The 5 Not-So-Pretty (But Totally Normal) Stages Of Breakup Grief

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The 5 Stages Of Breakup Grief & How To Get Through The Grieving Process

"I think we should break up."

"I don't love you anymore."

"We aren't right for each other."

Breakups can leave the lovelorn rattled for weeks, months and sometimes even years. But there's a light at the end of the tunnel.

The grieving process of a relationship is not unlike grieving a death. The 5 stages of a breakup create a healing process.

RELATED: 5 Ways To Get Through Post-Breakup Grief & Come Out Stronger On The Other Side

One day, you will move on.

"The key to getting through a breakup is accepting that you are going to be a crazy maniac for the next three to six months of your life," says Elina Furman, relationship expert and author of Kiss and Run: The Single, Picky and Indecisive Girl's Guide to Overcoming Her Fear of Commitment. "There's no skipping steps so even if you think you're over it right away, you're probably not."

If you're recently single, fasten your seatbelt. These five stages of breakup grief can get pretty rocky.

1. Denial

A nightmarish state with equal parts alcohol and magical thinking.

"After Andy broke up with me I just didn't accept it. I continued to call him exactly as I had before. We continued to have sex, and then he would push me away and remind me we were broken up. It was terrible," says Eliza, 29, who dated her ex for two years before he called it quits.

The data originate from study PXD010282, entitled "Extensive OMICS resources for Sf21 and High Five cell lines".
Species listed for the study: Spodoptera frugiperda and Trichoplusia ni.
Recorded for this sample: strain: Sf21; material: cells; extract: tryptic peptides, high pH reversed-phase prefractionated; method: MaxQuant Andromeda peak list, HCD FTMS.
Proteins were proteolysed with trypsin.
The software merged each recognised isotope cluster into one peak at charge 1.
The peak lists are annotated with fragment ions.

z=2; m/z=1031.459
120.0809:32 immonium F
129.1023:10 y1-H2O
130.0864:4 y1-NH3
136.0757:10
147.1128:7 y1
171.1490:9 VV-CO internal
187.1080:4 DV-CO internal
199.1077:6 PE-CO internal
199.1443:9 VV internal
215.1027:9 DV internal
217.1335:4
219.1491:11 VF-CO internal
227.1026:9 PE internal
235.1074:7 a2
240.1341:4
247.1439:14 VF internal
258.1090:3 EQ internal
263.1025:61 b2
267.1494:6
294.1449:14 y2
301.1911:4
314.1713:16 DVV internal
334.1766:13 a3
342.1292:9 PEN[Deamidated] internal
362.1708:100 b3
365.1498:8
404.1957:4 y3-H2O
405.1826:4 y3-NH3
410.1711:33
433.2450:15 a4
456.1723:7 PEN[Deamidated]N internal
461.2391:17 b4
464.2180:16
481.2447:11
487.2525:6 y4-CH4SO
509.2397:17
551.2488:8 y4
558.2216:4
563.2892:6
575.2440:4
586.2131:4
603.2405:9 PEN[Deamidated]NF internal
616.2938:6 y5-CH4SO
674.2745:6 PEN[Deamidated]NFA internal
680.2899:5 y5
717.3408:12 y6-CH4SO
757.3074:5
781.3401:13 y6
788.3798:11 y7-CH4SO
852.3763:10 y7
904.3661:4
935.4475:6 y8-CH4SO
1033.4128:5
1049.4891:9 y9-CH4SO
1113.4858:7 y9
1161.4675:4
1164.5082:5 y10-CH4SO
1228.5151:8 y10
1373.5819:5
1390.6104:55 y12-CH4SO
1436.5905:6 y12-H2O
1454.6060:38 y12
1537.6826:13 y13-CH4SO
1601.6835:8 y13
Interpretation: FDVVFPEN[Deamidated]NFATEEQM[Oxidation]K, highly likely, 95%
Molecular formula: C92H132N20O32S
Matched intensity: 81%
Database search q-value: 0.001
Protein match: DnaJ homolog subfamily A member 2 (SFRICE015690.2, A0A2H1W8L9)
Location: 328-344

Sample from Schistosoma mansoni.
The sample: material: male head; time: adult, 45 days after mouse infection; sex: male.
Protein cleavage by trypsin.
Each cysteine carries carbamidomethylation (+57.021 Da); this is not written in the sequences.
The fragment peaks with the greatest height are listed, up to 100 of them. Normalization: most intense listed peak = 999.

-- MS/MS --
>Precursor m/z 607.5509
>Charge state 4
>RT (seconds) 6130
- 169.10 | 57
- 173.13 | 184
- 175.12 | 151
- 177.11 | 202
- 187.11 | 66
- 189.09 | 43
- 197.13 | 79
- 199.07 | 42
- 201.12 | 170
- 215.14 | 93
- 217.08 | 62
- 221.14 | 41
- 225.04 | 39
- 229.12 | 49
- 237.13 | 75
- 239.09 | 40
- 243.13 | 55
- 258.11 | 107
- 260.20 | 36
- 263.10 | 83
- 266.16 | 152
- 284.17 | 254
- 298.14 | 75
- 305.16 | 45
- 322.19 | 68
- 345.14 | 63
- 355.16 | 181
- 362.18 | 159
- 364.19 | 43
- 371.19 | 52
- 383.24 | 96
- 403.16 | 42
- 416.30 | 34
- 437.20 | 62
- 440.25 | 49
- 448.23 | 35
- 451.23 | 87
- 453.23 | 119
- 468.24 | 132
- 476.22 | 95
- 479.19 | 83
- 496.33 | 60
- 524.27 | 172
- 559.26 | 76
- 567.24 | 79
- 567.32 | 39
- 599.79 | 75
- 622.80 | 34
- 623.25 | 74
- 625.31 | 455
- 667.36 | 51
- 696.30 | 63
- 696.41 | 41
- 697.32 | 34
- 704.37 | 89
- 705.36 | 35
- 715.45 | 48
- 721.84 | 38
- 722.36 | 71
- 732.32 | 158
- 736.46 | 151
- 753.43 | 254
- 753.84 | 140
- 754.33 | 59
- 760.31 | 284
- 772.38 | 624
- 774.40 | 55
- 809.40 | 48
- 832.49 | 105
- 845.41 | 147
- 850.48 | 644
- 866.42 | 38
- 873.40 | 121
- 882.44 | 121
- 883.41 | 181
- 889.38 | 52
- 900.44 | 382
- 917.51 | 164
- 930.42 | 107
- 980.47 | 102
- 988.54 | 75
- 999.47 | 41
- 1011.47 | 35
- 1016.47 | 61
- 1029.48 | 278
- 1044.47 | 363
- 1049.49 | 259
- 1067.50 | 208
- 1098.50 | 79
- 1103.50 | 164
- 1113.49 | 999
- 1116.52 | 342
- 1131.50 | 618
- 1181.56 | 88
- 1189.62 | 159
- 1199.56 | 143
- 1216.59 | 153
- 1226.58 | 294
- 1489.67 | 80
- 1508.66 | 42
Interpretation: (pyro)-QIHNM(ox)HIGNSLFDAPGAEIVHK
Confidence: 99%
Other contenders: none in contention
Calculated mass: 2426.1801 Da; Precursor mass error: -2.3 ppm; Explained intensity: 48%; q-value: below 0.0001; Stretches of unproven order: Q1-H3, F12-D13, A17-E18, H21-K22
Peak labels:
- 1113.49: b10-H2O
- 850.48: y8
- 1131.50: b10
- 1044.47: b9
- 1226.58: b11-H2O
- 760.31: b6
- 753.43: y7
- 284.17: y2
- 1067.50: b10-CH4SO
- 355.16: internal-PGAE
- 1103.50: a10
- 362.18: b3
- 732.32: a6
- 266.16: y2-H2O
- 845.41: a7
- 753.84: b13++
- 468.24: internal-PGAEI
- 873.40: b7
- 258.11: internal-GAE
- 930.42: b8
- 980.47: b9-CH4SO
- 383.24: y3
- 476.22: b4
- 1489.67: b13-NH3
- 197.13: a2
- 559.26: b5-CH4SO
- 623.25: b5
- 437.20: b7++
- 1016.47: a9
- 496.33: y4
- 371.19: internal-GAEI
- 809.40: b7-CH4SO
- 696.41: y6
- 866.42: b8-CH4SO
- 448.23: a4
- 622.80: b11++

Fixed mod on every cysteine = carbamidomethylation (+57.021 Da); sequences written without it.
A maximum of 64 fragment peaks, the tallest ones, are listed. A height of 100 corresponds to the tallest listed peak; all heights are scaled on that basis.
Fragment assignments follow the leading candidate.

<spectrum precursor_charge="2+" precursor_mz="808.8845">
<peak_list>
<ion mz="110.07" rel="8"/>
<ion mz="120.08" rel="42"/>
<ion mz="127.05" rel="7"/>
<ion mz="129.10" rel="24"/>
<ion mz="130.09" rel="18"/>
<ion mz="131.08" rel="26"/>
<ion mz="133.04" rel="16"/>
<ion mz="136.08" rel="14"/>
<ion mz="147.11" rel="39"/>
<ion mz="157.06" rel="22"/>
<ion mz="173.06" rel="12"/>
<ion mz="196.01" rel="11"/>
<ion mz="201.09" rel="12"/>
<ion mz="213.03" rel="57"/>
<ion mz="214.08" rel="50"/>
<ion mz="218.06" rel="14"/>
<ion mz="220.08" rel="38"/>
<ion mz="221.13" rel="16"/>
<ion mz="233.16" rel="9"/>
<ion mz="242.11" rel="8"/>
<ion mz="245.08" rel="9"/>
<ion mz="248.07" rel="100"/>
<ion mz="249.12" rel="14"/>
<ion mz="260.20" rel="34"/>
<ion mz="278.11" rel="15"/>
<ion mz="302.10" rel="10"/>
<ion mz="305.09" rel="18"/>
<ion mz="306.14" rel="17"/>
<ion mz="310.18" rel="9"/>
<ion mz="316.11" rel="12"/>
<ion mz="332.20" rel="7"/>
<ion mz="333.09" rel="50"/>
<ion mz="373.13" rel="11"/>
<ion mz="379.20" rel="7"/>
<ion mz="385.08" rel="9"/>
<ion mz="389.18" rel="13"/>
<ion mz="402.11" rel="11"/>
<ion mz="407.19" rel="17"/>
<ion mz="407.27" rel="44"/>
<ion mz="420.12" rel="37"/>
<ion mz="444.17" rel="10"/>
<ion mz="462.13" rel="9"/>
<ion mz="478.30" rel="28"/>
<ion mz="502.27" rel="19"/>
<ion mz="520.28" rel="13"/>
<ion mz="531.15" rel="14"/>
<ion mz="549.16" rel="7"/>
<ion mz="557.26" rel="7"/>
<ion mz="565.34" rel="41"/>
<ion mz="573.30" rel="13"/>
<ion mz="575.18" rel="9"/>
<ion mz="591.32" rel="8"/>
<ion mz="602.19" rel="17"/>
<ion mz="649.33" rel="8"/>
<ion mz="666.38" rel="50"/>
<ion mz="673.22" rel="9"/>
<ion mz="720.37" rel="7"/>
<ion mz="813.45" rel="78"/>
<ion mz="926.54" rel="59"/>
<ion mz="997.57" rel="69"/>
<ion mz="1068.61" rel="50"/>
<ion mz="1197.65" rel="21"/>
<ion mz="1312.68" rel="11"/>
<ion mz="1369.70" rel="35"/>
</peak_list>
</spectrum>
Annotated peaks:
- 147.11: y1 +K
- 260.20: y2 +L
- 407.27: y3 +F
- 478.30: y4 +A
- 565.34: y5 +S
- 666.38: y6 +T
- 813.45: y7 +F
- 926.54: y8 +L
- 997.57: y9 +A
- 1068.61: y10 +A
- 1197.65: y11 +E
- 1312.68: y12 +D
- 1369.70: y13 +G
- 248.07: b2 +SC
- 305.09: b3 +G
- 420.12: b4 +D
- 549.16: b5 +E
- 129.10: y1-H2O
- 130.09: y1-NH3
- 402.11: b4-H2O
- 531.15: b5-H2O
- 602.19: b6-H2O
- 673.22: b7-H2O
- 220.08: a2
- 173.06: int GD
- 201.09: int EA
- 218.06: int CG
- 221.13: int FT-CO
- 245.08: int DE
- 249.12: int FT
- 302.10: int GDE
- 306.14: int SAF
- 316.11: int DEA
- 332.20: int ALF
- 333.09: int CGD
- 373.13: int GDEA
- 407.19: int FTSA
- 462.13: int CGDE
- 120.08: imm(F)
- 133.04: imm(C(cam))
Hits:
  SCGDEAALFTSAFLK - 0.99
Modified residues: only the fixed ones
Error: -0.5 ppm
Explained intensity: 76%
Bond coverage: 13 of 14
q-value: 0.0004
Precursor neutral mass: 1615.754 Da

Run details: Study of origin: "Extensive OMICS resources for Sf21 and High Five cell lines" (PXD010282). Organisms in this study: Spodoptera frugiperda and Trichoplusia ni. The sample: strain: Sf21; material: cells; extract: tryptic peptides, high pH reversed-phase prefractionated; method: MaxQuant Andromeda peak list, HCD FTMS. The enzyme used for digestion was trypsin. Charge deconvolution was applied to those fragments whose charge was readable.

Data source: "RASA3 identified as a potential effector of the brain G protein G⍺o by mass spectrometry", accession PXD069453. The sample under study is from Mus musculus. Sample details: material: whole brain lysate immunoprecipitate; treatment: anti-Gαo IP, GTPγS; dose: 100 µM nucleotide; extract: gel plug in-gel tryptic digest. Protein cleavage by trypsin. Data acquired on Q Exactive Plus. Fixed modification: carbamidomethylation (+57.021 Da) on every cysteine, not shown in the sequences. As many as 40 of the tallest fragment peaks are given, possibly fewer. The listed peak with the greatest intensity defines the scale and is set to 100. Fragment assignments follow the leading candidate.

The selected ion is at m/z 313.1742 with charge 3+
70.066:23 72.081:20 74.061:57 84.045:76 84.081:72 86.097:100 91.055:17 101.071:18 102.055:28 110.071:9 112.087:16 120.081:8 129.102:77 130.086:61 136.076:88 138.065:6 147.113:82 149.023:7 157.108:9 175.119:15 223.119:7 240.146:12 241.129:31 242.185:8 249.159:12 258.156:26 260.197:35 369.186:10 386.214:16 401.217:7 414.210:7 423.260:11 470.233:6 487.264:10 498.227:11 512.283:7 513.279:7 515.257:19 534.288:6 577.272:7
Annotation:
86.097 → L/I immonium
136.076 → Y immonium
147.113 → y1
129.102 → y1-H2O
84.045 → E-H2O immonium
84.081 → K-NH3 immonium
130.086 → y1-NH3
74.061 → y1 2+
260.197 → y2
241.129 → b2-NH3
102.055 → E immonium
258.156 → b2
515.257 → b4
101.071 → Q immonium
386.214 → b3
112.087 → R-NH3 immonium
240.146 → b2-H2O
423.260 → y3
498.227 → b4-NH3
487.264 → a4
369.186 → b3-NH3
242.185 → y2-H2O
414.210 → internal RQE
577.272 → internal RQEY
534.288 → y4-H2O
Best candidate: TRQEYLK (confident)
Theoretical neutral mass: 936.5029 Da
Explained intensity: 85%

As with most matters of the heart, we have nothing but biology to blame for the magnetic pull that drags us to an ex's front doorstep immediately after a breakup.

"Initially there is often shock," says sex and relationship therapist Ian Kerner. "When you've gotten used to routines and patterns, those routines are hardwired and hardcoded in our brains. There's a sense of wanting to resume them."

RELATED: Why Crying Over Your Breakup Is Good For Your Mental Health

2. Mania

A confusing state during which you experience intense feelings of regret, euphoria, and guilt. As reality filters in, you find yourself wildly grasping for relief. You're injected with confusing and invigorating energy.

"People do a lot of crazy things during this stage," says Kerner. "I always tell women to watch out for casual sex because it's easier for men to compartmentalize a one-nighter or something casual. For women, it's more difficult. You immediately want to bond with who you are physical with."

Use your newfound recklessness to do something that terrifies you. But pass on the one-night stand. Instead,  sign up for improv acting or go skydiving.

"Staying busy was really the best cure for me. After me and my boyfriend of a year split, I replayed each and every one of our arguments and endlessly beat myself up until I found a new outlet for my energy. I trained for a marathon. I swear it was just as good, if not better than therapy," says Amanda, 26.

3. Anger

This darkens to a much deeper form of passion.

"I wrote my ex a long, mean and hateful letter. Once I came to the conclusion it was over forever I spent a good six months being angry that he didn’t want to work things out," adds Bethany, 30, whose boyfriend dumped her almost immediately after she moved in with him.